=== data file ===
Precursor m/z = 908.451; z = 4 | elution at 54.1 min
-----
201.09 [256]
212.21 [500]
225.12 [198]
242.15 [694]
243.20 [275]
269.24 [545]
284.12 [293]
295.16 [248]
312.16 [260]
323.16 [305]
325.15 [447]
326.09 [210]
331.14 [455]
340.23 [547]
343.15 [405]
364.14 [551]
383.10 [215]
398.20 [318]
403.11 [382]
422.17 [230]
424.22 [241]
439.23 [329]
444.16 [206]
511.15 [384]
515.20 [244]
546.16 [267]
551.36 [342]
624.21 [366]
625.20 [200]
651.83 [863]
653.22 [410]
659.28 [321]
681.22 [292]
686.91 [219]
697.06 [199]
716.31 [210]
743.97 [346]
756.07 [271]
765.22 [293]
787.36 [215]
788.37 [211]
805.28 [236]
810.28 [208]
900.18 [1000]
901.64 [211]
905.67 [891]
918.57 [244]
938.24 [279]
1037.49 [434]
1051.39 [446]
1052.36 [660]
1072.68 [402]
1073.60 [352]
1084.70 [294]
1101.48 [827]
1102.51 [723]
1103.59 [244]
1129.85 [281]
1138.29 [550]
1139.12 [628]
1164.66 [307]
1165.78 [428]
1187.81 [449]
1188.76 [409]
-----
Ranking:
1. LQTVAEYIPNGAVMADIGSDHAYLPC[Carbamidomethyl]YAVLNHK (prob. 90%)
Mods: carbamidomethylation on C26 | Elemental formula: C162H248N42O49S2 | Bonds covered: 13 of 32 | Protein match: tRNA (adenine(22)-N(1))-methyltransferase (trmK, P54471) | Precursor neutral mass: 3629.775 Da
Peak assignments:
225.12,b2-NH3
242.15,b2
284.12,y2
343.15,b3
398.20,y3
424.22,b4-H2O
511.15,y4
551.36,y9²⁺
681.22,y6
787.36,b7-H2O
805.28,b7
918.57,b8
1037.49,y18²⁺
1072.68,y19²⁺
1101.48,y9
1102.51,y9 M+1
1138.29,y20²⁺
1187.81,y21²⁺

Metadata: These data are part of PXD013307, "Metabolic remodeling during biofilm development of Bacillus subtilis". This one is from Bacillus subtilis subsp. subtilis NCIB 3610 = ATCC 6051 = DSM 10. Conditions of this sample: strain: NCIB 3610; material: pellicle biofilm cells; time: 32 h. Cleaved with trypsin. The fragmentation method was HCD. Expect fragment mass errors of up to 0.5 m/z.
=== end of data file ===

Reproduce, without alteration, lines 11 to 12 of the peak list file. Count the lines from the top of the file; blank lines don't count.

312.16 [260]
323.16 [305]